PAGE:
GovernmentThe Examiner

Hochul’s Delivers Wide-Ranging Address; Lawmakers Wait for Details

News Based on facts, either observed and verified directly by the reporter, or reported and verified from knowledgeable sources.

We are part of The Trust Project
Gov. Kathy Hochul delivers the 2024 State of the State address last week.

Several local state representatives applauded Gov. Kathy Hochul last week for identifying key areas of focus in her State of the State address but wanted to see more details in how several initiatives will be fulfilled.

Hochul’s hour-long wide-ranging speech centered on several key areas, including tackling the state’s housing crisis but without mandates, ensuring clean energy is affordable, protecting the state from extreme weather and cracking down on hate crimes, particularly with the rise in antisemitism and anti-Muslim incidents since the Hamas attacks on Israel in October.

The governor also highlighted two mental health proposals: providing a mental health clinic to every school that wants one to support children and teenagers and, for adults, adding 200 new psychiatric inpatient beds, coordinating law enforcement with crisis intervention teams similar to what is done in Westchester and increasing transitional and specialized housing.

“Every proposal announced today serves to improve our state and ensure our communities are not just surviving, but that they are thriving,” Hochul said.
“Our New York is our future, and the future is brighter than ever.”

Some of her comments on housing were directed at New York City to incentivize developers to build units that are more affordable, but she also proposed a $500 million capital fund to support the development of up to 15,000 units of housing on state-owned land throughout New York. There was no mention of mandates to local communities, which had been a flashpoint for local officials the last two years.

Hochul pledged to help protects residents flooding and hotter temperatures by making homes more resilient through expanding voluntary buyout programs and to overhaul building codes design. She said she will work toward major investments in disaster response and helping local governments to deal with the problem, while making schools and homes cooler for children and the medically vulnerable.

To protect New Yorkers against bias attacks, Hochul said more than 20 additional types of offenses, including gang assaults and graffiti, could be eligible for hate crimes in certain circumstances. The designation would allow for the increase in civil liability or criminal sentences.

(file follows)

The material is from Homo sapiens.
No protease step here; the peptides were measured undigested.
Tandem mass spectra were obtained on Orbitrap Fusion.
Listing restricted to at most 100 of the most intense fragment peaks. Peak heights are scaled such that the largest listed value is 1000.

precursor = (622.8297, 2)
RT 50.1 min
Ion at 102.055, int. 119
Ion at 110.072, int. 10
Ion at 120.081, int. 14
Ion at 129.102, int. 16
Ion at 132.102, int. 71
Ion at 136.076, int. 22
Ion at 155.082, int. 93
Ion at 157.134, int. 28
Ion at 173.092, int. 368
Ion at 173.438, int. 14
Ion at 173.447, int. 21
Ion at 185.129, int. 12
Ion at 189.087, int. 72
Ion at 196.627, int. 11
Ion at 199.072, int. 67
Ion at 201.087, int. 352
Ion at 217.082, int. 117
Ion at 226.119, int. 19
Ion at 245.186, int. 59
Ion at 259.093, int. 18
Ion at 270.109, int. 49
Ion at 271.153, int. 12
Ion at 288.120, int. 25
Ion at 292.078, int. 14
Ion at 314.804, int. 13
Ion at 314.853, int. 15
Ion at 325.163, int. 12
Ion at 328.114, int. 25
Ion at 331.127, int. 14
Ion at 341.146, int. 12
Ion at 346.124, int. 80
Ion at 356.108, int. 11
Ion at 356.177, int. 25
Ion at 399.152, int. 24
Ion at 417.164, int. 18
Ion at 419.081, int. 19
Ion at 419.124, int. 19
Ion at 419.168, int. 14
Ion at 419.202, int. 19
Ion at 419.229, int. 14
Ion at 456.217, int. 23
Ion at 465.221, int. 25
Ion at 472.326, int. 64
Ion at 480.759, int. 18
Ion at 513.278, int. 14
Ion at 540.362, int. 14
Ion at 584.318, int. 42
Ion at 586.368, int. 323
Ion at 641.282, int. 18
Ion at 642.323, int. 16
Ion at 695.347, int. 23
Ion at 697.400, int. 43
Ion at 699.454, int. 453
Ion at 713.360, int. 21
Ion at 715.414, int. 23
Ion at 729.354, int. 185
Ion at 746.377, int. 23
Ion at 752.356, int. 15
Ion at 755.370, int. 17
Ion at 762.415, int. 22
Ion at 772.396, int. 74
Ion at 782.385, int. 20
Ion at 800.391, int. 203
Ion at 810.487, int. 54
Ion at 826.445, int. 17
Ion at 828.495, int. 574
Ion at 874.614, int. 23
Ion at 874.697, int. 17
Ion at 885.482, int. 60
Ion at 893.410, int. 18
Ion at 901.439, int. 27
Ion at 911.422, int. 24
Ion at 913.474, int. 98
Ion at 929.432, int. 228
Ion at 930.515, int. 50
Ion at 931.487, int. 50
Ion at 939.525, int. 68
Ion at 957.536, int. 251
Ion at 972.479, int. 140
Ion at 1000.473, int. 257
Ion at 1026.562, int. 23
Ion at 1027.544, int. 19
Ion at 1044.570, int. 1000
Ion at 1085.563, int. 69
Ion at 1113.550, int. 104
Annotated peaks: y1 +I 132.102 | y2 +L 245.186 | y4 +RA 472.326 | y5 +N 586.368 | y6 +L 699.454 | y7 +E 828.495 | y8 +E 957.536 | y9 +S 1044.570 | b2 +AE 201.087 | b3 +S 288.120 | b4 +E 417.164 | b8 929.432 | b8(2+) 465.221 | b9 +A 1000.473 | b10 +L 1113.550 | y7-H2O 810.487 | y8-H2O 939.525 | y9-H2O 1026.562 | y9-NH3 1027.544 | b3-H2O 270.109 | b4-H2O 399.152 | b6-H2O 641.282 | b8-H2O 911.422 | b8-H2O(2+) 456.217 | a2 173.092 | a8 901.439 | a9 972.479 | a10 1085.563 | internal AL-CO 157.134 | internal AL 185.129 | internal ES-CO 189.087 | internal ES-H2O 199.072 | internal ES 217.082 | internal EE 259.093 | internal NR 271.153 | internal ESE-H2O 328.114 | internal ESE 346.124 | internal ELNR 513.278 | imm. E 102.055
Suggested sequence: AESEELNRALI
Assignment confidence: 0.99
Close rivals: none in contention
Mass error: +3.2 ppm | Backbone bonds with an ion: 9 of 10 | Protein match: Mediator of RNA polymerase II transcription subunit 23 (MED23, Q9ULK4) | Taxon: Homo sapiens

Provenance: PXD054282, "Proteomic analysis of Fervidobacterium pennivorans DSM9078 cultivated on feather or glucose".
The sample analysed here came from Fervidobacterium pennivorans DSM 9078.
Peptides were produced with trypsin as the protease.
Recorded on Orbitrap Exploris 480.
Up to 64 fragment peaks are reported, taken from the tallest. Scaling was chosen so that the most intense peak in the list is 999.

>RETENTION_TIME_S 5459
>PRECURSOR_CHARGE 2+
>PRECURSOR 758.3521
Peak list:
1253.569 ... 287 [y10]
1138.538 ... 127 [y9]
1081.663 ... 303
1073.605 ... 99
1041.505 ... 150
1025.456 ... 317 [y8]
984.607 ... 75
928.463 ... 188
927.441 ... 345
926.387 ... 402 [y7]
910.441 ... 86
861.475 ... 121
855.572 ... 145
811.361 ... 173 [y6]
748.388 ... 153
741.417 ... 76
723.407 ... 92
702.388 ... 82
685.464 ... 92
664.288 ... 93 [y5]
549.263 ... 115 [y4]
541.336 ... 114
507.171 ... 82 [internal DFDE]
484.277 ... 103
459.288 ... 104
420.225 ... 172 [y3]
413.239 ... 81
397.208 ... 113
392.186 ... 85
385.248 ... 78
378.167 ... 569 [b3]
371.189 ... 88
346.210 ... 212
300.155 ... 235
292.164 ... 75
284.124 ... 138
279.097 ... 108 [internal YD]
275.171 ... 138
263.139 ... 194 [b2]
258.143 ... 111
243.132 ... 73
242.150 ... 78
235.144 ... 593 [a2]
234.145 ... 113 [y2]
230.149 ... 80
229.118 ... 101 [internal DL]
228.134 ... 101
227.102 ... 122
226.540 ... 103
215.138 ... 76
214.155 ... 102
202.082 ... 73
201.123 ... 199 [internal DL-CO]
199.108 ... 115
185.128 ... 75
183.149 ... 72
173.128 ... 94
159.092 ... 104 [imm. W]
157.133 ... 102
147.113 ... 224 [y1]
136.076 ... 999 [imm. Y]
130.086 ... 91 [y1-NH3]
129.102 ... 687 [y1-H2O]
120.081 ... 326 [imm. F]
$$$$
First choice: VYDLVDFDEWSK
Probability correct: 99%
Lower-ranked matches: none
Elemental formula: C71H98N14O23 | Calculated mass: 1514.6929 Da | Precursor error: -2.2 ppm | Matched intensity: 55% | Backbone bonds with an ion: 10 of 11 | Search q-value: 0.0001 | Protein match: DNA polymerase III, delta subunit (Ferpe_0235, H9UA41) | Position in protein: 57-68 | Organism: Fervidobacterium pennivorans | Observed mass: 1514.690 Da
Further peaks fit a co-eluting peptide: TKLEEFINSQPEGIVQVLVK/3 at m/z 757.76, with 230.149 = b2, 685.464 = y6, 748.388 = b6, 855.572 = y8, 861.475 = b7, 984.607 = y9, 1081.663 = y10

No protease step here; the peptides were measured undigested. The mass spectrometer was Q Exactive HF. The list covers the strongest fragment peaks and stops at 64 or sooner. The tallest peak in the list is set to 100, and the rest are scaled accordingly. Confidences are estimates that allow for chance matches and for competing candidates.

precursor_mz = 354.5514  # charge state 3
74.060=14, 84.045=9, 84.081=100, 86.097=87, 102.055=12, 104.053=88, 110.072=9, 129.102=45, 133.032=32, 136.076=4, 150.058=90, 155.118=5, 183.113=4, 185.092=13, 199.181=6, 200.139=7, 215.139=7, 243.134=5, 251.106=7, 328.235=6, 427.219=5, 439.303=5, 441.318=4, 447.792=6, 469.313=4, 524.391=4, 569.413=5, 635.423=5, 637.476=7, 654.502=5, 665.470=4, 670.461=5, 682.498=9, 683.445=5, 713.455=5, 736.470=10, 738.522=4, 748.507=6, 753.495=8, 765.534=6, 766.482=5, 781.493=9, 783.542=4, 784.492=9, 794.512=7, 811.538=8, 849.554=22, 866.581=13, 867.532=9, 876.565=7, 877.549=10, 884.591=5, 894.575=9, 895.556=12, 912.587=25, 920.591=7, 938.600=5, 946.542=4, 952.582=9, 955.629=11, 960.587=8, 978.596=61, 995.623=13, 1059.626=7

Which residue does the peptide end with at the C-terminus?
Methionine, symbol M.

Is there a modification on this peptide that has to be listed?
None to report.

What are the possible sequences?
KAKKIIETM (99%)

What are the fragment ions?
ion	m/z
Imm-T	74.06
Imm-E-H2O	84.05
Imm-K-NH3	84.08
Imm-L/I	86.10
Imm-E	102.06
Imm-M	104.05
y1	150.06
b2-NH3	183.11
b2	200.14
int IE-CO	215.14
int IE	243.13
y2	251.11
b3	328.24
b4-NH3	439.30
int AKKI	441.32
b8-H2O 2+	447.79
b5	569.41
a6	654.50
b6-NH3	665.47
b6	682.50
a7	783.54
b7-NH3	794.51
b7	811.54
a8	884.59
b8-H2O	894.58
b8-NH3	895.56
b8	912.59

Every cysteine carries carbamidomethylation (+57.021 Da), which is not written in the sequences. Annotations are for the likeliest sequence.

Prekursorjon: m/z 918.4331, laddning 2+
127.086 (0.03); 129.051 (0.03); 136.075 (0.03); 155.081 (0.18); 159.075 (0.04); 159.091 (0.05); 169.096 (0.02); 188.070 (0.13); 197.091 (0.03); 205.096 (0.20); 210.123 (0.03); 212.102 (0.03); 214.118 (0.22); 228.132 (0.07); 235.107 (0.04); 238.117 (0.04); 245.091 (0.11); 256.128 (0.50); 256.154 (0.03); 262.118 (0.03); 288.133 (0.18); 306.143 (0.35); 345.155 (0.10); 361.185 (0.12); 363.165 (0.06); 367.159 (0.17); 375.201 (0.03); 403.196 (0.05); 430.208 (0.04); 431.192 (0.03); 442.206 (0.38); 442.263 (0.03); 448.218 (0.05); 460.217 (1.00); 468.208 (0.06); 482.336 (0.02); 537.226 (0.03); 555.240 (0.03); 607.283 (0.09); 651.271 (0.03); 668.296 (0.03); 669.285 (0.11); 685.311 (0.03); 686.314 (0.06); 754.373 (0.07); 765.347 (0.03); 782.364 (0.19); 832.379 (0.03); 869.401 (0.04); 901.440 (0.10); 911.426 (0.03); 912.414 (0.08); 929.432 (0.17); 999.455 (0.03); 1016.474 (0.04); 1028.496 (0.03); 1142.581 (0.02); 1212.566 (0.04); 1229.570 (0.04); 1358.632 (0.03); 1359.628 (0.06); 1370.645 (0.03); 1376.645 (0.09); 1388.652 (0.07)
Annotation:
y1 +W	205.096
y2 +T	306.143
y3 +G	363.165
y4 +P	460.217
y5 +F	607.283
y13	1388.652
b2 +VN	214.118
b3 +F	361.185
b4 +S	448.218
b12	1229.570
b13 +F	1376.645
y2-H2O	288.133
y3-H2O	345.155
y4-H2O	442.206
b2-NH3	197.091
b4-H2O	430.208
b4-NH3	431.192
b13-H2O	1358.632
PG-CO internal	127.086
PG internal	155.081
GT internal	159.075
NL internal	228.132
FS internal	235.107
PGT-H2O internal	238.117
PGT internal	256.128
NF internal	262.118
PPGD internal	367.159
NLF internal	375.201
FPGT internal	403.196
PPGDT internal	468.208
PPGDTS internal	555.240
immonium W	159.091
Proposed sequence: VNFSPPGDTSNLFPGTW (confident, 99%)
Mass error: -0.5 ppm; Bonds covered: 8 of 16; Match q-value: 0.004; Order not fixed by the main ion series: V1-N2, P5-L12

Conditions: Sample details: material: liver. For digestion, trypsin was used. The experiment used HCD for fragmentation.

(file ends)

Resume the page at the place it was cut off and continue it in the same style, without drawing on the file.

Since Oct. 7, there has been a 95 percent increase in hate crimes against New York City’s Jewish residents and anti-Muslim offenses have skyrocketed as well.

“Our neighbors are being targeted on playgrounds, in synagogues, and on college campuses,” Hochul said. “I will not rest until every Jewish and Muslim child feels safe going to school or entering their house of worship.”

Reaction to the annual speech predictably fell along party lines, with Democratic legislators applauding her efforts. However, a couple of lawmakers said the specifics on funding and execution will be critical.

State Sen. Peter Harckham (D-Lewisboro) said he expects more details when she releases her Fiscal Year 2025 budget on Tuesday.

“Right now, we have challenges facing us with a deficit, affordability, a housing crisis and was really looking for a little bit more meat on the bone,” Harckham said.

The looming state deficit is projected at $4 billion, which is a concern for Harckham, and hopes his colleagues and the governor do not target education and health care, the two largest components of the

He was pleased with Hochul’s attention to mental health initiatives. Harckham wants the governor to help small businesses and to maintain the middle-class tax cuts.

Assemblyman Chris Burdick (D-Bedford) said he had an overall strong impression of Hochul’s address and believed she is committed to maintaining education funding.

“I was very pleased to see a continued commitment to robust funding for public education,” Burdick said. “I completely agree with her on the substantial funding to address the crisis in mental health.”

However, lawmakers are going to have to work hard and make difficult choices in closing the budget and Medicaid gaps, he said.

State Sen. Shelly Mayer (D-Yonkers) said she appreciated the governor’s attention toward helping residents deal with and recover from flooding episodes and her education proposals, including support for the Science of Reading.

“There have been far too many barriers to residents receiving the resources they need to repair and fortify their homes or to receiving buyouts, when necessary,” said Mayer, whose district includes the flood-prone Sound Shore. “I look forward to considering the details of the Resilient & Ready and Blue Buffers Programs, as well as Gov. Hochul’s plan to update building codes. These proposals are essential for ensuring residents are secure in their homes and that our communities are resilient.”

But Assemblyman Matt Slater (R-Yorktown) said Hochul offered few details on how she plans to prevent the exodus of New Yorkers to other states.

“We all agree affordability, public safety and education are important priorities but we heard nothing on cutting state spending, ending incentives to illegal immigration or stopping drug dealers from peddling fentanyl into our communities,” Slater said. “I’m hopeful in the coming weeks the governor will provide clear direction and details on how we can accomplish these important objectives while closing the state’s $4 billion budget deficit in a responsible manner.”

We'd love for you to support our work by joining as a free, partial access subscriber, or by registering as a full access member. Members get full access to all of our content, and receive a variety of bonus perks like free show tickets. Learn more here.